The Changing of The Guard

The Changing of The Guard

My generation, the Baby Boomers, those of us born right after WWII up to the JFK era, once ruled and certainly changed the American landscape, simply because there were so many of us. In fact, we redefined what it is to be gay, and brought this old wolf that had been hibernating in back alleys and whispered corridors, out of the closet and into the sunshine – and the Supreme Court.

Our cocky, myopic “don’t trust anyone over 30” attitude was infectious and fueled the proliferation of gay bars in every city, an explosion of the once very underground leather scene, and the growth of gay ghettos like NYC’s West Village and Chelsea, San Francisco’s Castro, Chicago’s Boystown, L.A.’s Silver Lake, Hollywood and later West Hollywood, D.C.’s Du Pont Circle, and Fort Lauderdale’s Wilton Manors. Sure, there were many of us, like silly airhead str8’s, who partied the last thirty years away, but those of us who worked and were successful at it woke the rest of America up to the very hard, cold capitalistic realization that we had discretionary income, lots of it, to spend on travel – hence the rise of the gay travel industry – real estate – primary and vacation properties – and all those boy toys.

Why do you think mainstream America “accepts” us so much today?

And while others, like the founders of the Mattachine Society in the fifties, had lay the framework, it was our generation, at least those of us who had the balls, who became vigorous activists and advocates for a single cause we all shared whatever our differences in race and status – that of equal rights. Again, let’s not kid ourselves, a lot of what happened – including the legalization of same sex marriage – had as much to do with our sheer numbers as our persistence and determination.

We were also the generation who endured the Great Scourge that robbed us of some of our most beautiful. But somehow, enough of us survived to carry on. And in our defense, no one sexually active in the decadent seventies had any notion what was just around the corner; a 23 year old who tells me he’s HIV positive did.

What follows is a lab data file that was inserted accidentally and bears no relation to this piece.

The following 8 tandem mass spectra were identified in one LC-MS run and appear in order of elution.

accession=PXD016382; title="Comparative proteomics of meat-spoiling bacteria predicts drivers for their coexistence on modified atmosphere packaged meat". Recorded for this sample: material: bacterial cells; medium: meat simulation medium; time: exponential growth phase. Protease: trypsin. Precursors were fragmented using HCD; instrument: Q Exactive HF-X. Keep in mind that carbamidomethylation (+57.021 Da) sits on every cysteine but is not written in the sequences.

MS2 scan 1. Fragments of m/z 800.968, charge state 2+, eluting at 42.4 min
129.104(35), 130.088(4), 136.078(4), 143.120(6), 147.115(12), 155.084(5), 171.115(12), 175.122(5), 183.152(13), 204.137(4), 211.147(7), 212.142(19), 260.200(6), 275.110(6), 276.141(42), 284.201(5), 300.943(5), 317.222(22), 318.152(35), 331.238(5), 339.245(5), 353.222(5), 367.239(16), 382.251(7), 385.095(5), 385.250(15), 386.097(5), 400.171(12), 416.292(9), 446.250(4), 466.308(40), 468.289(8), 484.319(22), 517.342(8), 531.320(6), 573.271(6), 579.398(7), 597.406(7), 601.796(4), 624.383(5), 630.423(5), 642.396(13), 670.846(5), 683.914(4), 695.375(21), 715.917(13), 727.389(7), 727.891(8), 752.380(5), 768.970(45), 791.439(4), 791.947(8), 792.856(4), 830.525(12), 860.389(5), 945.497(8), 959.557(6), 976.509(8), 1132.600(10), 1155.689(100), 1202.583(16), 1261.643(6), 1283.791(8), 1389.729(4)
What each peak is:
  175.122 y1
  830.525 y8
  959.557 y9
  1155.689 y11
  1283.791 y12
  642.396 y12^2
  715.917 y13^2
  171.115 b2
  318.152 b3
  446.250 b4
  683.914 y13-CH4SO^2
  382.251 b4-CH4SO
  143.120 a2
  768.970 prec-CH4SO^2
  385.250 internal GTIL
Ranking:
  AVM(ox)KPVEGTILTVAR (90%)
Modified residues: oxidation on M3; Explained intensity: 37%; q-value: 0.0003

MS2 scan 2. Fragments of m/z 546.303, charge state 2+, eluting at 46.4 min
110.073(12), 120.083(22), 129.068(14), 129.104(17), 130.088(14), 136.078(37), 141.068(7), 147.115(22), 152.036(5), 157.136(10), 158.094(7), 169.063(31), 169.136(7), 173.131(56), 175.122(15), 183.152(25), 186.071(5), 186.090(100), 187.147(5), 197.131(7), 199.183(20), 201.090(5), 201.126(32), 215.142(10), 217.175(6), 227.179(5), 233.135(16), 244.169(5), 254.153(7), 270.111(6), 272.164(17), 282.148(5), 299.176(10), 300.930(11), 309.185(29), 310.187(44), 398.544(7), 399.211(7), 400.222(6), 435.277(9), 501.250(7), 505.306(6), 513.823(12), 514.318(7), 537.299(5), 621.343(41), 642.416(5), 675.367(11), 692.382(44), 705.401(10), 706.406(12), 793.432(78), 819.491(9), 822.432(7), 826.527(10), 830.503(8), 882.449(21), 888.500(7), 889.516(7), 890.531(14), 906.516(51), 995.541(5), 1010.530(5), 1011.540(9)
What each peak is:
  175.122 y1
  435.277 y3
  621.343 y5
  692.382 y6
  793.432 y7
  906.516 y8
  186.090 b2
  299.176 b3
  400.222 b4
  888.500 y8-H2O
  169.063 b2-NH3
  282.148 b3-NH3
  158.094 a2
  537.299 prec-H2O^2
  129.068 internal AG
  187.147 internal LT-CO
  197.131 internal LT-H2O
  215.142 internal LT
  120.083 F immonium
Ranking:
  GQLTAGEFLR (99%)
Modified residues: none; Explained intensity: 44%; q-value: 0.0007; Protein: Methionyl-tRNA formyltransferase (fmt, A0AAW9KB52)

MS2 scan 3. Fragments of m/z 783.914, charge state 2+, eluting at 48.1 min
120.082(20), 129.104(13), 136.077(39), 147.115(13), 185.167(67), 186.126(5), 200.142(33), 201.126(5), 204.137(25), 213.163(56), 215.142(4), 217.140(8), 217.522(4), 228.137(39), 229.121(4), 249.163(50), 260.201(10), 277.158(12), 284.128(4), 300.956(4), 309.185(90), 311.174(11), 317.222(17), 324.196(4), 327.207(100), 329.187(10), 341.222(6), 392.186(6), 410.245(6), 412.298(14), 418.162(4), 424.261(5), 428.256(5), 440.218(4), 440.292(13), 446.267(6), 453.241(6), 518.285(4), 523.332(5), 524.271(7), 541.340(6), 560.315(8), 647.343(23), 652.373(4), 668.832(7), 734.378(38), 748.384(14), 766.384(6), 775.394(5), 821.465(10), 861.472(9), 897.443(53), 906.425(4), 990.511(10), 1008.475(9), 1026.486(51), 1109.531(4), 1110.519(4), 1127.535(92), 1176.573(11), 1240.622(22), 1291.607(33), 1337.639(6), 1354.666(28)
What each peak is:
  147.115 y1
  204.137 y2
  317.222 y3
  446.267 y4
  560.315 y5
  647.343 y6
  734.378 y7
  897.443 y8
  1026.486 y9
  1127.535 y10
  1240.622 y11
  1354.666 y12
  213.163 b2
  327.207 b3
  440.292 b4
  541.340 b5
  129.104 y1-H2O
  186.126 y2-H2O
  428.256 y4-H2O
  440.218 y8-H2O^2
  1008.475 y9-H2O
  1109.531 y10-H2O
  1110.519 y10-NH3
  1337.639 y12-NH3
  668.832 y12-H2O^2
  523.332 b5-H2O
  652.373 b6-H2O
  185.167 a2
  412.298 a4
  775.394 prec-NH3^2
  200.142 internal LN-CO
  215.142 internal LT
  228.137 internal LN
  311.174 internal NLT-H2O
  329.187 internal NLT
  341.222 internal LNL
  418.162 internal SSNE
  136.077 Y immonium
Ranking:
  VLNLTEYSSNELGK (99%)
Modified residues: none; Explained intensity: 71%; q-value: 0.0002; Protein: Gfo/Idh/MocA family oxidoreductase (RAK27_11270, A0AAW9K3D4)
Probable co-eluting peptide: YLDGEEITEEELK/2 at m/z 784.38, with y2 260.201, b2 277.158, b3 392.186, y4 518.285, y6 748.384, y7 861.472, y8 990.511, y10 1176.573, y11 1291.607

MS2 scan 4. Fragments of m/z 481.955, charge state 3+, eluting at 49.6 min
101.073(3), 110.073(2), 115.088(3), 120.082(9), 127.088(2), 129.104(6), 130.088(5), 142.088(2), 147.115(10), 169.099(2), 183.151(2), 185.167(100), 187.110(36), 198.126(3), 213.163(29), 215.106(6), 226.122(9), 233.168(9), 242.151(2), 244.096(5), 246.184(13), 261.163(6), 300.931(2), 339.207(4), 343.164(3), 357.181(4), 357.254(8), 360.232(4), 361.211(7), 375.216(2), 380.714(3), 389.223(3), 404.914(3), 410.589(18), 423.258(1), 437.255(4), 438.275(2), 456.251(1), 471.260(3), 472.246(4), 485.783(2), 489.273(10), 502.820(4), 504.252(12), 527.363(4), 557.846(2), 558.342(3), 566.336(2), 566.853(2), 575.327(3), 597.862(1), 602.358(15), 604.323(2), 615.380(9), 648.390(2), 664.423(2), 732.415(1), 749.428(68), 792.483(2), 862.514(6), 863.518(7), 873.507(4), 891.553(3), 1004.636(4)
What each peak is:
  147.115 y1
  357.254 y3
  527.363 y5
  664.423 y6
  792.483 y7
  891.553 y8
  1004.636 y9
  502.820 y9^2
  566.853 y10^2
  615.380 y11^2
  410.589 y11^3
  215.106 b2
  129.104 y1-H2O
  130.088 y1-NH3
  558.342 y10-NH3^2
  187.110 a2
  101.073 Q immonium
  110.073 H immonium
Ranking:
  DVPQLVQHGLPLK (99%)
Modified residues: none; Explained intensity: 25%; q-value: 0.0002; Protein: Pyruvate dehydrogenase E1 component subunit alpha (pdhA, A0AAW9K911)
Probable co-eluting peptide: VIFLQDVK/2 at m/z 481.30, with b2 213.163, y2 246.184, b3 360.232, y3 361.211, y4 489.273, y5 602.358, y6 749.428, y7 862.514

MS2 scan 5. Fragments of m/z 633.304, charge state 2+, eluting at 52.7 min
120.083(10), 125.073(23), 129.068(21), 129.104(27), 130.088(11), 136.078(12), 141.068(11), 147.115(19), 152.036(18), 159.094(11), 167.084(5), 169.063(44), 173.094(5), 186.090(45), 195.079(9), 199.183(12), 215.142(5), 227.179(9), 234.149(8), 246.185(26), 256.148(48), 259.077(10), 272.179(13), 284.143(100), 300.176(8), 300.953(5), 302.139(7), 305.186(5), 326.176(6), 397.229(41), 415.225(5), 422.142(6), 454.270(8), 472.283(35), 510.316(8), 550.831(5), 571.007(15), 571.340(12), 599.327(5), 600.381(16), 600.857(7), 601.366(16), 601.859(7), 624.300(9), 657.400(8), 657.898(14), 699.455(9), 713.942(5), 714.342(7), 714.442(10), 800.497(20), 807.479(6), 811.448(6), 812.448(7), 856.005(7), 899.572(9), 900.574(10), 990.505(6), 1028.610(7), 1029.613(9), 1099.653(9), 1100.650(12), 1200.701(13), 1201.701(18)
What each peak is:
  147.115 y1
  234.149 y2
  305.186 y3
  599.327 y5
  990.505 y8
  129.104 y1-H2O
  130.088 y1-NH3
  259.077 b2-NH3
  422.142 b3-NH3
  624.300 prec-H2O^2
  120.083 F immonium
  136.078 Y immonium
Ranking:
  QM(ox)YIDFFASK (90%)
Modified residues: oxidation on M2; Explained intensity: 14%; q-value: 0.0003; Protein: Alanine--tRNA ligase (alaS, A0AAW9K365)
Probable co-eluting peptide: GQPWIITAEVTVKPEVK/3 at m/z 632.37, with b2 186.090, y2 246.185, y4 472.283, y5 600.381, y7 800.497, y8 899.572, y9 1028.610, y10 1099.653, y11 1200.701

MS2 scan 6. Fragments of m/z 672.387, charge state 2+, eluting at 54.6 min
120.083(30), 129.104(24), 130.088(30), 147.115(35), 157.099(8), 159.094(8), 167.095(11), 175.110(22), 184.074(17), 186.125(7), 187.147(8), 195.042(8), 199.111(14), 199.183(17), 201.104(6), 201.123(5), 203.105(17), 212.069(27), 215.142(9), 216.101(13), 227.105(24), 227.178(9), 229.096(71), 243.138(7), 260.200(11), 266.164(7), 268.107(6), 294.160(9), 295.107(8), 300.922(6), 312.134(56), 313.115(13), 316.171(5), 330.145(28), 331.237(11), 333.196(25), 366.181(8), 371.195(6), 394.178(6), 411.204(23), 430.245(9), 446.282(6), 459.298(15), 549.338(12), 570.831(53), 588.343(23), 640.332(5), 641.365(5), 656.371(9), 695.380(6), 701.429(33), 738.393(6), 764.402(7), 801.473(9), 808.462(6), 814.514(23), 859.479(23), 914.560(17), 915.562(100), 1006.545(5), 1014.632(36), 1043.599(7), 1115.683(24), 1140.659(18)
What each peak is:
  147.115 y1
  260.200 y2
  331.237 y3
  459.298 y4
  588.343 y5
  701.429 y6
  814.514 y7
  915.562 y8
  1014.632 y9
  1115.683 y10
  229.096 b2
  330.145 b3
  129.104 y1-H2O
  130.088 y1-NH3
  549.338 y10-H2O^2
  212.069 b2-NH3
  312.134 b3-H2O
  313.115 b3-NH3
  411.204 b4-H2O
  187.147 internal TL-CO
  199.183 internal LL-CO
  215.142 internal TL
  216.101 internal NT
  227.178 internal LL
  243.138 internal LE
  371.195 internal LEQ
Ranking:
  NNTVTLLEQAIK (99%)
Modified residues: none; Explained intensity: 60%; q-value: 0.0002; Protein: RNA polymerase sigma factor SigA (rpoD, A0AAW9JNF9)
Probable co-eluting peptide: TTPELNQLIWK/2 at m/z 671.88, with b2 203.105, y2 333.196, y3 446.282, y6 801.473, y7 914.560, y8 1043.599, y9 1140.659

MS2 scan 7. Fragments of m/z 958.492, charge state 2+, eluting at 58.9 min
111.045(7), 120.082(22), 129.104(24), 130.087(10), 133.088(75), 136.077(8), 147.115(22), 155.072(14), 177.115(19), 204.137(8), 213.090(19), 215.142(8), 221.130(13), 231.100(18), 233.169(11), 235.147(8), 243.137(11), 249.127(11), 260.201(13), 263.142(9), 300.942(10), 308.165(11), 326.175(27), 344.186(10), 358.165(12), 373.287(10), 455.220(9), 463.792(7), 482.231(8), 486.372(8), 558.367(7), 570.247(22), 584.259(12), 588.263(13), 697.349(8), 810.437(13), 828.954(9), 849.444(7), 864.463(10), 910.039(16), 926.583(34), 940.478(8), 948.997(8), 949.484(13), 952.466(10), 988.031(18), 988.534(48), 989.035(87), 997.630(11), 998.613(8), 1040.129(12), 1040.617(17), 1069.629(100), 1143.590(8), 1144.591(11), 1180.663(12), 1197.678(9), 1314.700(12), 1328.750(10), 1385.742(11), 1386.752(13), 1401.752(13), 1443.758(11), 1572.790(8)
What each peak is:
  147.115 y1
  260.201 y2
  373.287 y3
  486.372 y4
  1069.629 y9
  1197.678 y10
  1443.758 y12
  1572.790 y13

But now, times are a-changing, as many of us retire into the shadows, even hang up our jockstraps, and watch the youth, the Millennials, born after 1980, who now outnumber Baby Boomers, take over the gay world we created and they inherited. But it is already a very different gay world from the one of my reckless, lascivious youth when bars were for cruising and bath houses were for fucking, not socializing, and sex, today more second hand than real, was not yet for the taking 24/7 at the touch of a key pad.

Already so many of the ghettos that were our dominions and decaying neighborhoods we revitalized have since been invaded by the enemy – str8’s – some even with baby carriages, yikes! – and I predict in a decade or less, purely gay bars where we, once members of a some secret society, congregated, will become “blended” mishmashes of who knows what, and the property most bath houses and sex clubs stand on today will be bought up by corporate America and condo developers, as precisely what happened in NYC’s West Village in the early 2000’s.

After all, the young gays of the twenty-first century feel, in the world we handed them, they have no need to prove anything to anybody. I sincerely believe the explosion of the leather scene in my day – and I was very much a part of that scene – was because it attracted gay guys who wanted to validate to the world, and to themselves, that they were men first, and gay second. Why would a Millennial gay guy feel he has to prove anything to anybody when everything is out there like dog shit on a sidewalk? Thus the fade-out-to-black of the leather scene, and the rise of what I like to sarcastically label the retro-fems, those young guys who view RuPaul, not Harvey Milk, as their patron saint.

Though I encountered this only once, in Montreal, I hear many young gays look down on us old farts. Some of their distain may be understandably rooted in a veiled resentment that those of us who applied ourselves during our working years enjoyed the “milk and honey” days of the American economy, something many younger guys may never see while they contribute to our Social Security checks. But, they forget, without us, there wouldn’t be the free and breezy gay lifestyle they take for granted. I think this mental set also impacts on their overly complacent view of HIV as an old fag’s disease and something that’s no big deal and can be “cured” simply by taking a pill.


Yet, there are still battles to be fought, especially when it comes to discrimination in the workplace, a major issue in more than half the states that have no laws on the books to protect us.

Will there be advocates among the young as there were among us who will carry on the fight? Or will they think it will just happen?

After all, didn’t everything else?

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